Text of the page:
The Last Night of Baseball’s Greatest Gentleman

“Daddy, don’t go!”

Seven year-old Roberto Clemente Jr. knew – absolutely knew – that something was wrong.  On that otherwise placid Puerto Rican winter evening, there was a dark and menacing thing waiting outside.  Little Roberto could feel it, and his father was on his way to catch a plane that would be flying right into it.

“Daddy, please.”

He was crying now, pleading with his father not to go.  Tomorrow might be different, but on that night – December 31, 1972 – there was nothing but sadness and heartbreak in the air.  The elder Clemente tried to reassure his young son.  He would come back home as soon as he could, but it was important for him to go as quickly as possible.

There was food and medicine loaded onto the DC-7 waiting on the tarmac at San Juan airport, and there were thousands – perhaps, hundreds of thousands – who might benefit from the supplies.

Nicaragua was in pieces.  A brutal earthquake days before had left the country in tatters.  Though splintered buildings dotted the landscape, it was the human cost that drew the eyes and ears of the world.

However, Nicaragua was a tumultuous place in 1972.  Even before the violent shift of tectonic plates brought ruin, there was enough manmade chaos to go around.

The country’s not-so-benevolent leader, Anastasio Somoza, ruled with himself in mind first, his military emissaries – the National Guard – secondarily, and his people lastly – inconvenient dependents with limited importance.  The economic and social disarray in which most Nicaraguans lived under Somoza’s selfish rule neither disrupted the dictator’s sleep nor stirred his conscience enough to improve those conditions.  So, when the earthquake struck – and the subsequent outpouring of international relief came – Somoza did as he had always done and scooped up as much as he could carry, leaving the Devil to deal with the details.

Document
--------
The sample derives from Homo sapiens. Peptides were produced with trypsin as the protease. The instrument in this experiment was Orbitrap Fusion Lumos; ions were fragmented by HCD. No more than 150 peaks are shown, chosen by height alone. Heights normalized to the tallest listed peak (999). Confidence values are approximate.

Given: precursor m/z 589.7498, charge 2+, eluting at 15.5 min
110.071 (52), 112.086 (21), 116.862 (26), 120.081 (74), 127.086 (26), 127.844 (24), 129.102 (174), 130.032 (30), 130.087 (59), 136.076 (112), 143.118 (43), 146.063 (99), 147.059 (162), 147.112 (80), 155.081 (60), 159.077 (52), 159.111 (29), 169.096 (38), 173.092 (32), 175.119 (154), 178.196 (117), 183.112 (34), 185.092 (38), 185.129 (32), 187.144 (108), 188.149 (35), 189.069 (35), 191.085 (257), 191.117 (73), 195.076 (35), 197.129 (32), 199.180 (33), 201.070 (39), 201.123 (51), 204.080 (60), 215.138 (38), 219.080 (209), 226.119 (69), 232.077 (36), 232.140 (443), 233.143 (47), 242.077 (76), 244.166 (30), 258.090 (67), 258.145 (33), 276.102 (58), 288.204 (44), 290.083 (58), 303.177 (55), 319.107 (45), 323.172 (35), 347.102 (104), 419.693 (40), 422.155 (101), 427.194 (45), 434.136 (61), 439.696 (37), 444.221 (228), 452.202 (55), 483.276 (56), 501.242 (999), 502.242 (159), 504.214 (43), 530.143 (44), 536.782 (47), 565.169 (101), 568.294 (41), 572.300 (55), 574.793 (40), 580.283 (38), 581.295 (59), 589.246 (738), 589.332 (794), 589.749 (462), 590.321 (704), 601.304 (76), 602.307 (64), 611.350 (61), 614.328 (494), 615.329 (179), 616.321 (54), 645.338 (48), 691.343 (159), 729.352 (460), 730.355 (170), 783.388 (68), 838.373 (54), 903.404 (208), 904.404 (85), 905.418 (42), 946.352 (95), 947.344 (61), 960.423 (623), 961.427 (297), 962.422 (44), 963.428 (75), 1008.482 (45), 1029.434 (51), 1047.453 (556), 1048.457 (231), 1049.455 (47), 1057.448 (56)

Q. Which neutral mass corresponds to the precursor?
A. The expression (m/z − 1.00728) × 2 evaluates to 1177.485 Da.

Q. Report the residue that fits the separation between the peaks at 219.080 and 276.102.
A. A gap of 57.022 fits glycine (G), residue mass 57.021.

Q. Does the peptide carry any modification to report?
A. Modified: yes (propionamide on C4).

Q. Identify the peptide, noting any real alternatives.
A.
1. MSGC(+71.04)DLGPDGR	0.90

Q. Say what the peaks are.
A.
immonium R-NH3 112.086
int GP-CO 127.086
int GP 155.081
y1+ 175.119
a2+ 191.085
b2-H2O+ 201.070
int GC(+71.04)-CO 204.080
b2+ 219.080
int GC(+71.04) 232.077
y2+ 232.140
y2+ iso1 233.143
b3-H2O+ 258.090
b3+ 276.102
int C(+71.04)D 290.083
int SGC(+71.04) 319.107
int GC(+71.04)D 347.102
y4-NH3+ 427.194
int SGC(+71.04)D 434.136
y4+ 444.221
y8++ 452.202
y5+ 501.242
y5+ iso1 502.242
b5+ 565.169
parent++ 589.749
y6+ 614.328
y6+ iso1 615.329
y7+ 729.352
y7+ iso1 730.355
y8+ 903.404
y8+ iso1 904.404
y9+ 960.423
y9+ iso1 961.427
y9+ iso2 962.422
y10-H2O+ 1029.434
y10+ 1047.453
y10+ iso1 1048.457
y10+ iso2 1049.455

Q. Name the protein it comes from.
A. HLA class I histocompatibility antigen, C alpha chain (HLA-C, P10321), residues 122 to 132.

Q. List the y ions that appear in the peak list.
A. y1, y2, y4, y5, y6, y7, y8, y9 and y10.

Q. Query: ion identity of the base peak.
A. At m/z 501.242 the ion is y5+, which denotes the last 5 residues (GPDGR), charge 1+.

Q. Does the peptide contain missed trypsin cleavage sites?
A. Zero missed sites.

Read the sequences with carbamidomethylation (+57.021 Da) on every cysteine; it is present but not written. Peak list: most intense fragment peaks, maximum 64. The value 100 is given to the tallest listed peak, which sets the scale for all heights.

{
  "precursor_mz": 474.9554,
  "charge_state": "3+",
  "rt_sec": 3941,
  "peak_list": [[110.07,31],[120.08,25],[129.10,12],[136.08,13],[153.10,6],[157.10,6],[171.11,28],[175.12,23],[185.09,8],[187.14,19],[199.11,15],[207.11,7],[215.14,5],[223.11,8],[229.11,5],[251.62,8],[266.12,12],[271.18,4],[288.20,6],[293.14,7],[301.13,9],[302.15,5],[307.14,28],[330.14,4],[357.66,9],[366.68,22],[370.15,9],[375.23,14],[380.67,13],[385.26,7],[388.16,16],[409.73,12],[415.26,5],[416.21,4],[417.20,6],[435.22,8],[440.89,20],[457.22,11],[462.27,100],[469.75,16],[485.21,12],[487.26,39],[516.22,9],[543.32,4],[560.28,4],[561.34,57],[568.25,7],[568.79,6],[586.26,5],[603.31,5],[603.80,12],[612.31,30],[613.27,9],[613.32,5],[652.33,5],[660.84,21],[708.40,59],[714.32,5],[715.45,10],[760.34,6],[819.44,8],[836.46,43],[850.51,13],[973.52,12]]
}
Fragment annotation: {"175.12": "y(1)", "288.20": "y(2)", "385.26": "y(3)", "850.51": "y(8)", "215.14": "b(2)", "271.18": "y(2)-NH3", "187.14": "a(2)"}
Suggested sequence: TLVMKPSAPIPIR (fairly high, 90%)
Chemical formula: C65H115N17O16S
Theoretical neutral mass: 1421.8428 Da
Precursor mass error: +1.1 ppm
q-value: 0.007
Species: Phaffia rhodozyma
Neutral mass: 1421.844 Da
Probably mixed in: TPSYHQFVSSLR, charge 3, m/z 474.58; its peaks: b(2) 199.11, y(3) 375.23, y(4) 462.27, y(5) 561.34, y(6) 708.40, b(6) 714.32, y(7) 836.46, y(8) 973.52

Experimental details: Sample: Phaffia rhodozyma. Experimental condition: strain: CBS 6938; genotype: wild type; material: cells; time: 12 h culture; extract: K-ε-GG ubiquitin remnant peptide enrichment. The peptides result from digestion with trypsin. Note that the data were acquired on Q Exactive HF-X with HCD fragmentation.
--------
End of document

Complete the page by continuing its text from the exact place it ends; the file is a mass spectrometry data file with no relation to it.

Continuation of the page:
To make matters worse, the National Guard had followed his lead and looted the neighborhoods they should have been protecting.  The asylum was on fire, and the most influential inmates – the ones with guns and money – were too busy playing with their newfound baubles to put it out.

Back in Puerto Rico, the island’s most influential citizen couldn’t stand by idly as nearby Nicaragua continued to disintegrate.  He not only felt that it was crucial for him to gather as much as he could to send to those in suffering but that he had to personally escort the goods and use his notoriety to make sure they stayed out of Somoza’s greedy hands.  You see, little Roberto’s father was famous – very famous.  He was one of the greatest baseball players on the planet and had spent the last 18 seasons proving it to everyone who watched him play.

And Roberto Clemente played with a beautiful blend of intensity and grace, an unmistakable fury balanced by remarkable natural choreography.  Although his fame in America was dimmed somewhat by not playing in a media hotbed like New York or Boston, he had grabbed his share of the national spotlight in the previous two years with a pair of extraordinary accomplishments.

The first came in 1971 when he led the Pittsburgh Pirates – the only major league ballclub for which he’d ever played – to the World Series title.  In the Series, he had hit .414 and was seemingly everywhere on the field, all at once.  He’d been involved in nearly every significant play in the seven-game championship set – perhaps, none more impressive than a throw he made from the right field corner in Game 2.

After chasing down a booming fly ball, he planted his foot in the turf and used the natural momentum of his pursuit to turn a perfect pirouette.  The ball shot from his hand like a slingshot and carried directly towards third base, narrowly missing an improbable out.  He had made the most difficult – and farthest – throw in baseball look more like an artistic expression than athletic exertion, and it became the enduring image of the entire Series.

The following year, he collected the 3,000th hit of his brilliant career on the very last day of the season. It was a mark that only ten other players in the history of the sport had reached.  And Clemente had gotten there with his trademark flair.